By Noreen Marcus
The court-appointed lawyer for double-murderer Duane Owen has promised to appeal a judge’s order that imperils Owen’s attempt to get off Florida’s Death Row.
Palm Beach Circuit Judge Glenn Kelley’s May 9 ruling does not move Owen any closer to turning his death sentence for the murder of 14-year-old Karen Slattery into a life sentence.
Kelley decided that no reasonable jury would have shown leniency toward Owen if the panel had been correctly instructed according to today’s standards. The heinous, atrocious and cruel nature — abbreviated in legal terms as HAC — of his crime was too well established, the judge found.
“While this court is not tasked with weighing the evidence of HAC, the court must determine based on the record whether a properly instructed jury would find beyond a reasonable doubt the existence of HAC in the killing of Karen Slattery. There is no doubt that a rational jury would so find,” he wrote.
Owen, 57, was convicted of two horrific murders in Palm Beach County two months apart and 34 years ago.
On March 24, 1984, he broke into the Delray Beach house where Slattery was babysitting. Owen stabbed her 18 times and raped her before escaping.
On May 28, 1984, he used a hammer to kill Georgianna Worden after breaking into her Boca Raton home. Worden, 38, a college instructor and mother of two, also was raped.
The next day Worden’s body was discovered and Owen was picked up elsewhere on a burglary charge. Police in Boca Raton and Delray Beach worked together to link him to the homicides.
Owen had already been convicted of killing Worden and sentenced to death when he was tried for killing Slattery. The jury recommended death with a 10-2 vote and the judge imposed the death penalty.
In recent years that 10-2 split verdict has become a problem for prosecutors. The U.S. Supreme Court ruled two years ago in Hurst vs. Florida that Florida’s capital sentencing process was unconstitutional because the judge — not the jury — effectively decided the convict’s fate.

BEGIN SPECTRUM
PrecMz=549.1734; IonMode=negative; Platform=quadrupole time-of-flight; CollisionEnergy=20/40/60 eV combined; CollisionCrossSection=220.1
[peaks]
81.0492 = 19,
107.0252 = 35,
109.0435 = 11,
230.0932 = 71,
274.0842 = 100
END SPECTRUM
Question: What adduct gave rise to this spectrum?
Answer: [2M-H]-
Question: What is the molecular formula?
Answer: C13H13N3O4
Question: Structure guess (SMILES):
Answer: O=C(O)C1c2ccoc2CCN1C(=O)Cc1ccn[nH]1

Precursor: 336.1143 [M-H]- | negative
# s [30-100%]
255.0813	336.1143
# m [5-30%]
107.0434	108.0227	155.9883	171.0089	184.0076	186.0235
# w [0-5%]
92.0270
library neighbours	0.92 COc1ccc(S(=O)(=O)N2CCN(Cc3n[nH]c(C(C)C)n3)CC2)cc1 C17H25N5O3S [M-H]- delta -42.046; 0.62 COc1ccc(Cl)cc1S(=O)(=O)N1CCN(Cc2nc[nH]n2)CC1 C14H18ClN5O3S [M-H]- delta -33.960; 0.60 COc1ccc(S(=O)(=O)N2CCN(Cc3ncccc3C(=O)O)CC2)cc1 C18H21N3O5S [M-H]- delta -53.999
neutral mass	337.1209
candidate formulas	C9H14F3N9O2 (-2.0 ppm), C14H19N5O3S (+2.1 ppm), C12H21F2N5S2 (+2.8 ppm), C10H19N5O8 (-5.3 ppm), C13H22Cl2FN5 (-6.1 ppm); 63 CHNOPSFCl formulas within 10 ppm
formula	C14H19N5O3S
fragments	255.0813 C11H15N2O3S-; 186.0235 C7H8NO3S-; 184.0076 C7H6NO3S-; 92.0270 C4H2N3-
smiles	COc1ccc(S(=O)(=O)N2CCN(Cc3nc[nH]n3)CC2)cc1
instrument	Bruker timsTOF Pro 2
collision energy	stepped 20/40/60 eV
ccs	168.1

Since then the Florida Supreme Court has applied the Hurst ruling to require resentencing in some newer cases, using June 24, 2002 (the date a related case, Ring vs. Arizona, was decided) as the cutoff. And now a unanimous jury verdict is required to impose the death penalty.
The Worden case was too old to qualify for resentencing under Hurst; the Slattery sentencing qualified.
Still undecided is whether a Hurst violation in a split-verdict case can be overcome by a finding of what is called harmless error. That was the basis for Kelley’s ruling, and experts say it’s likely to wind up in the Florida Supreme Court, and perhaps the U.S. Supreme Court, for a final determination.
Karen Gottlieb, co-director of the Florida Center for Capital Representation at Florida International University, is not involved in the Owen case, but she has been following it closely.
Gottlieb said she thinks all Florida Death Row inmates who qualify on the merits under Hurst should be resentenced.
“It’s just basically wrong to have a dividing line based on a particular date,” she said. “The Florida statute didn’t become unconstitutional on June 24, 2002. It’s the same statute it was before and the same statute it was after that date.
“It gets confusing when we look at the facts and say nobody wants him to avoid the death penalty,” Gottlieb said of Owen. “I think everyone should want him to have a constitutional death penalty proceeding. It comes back to the rule of law.”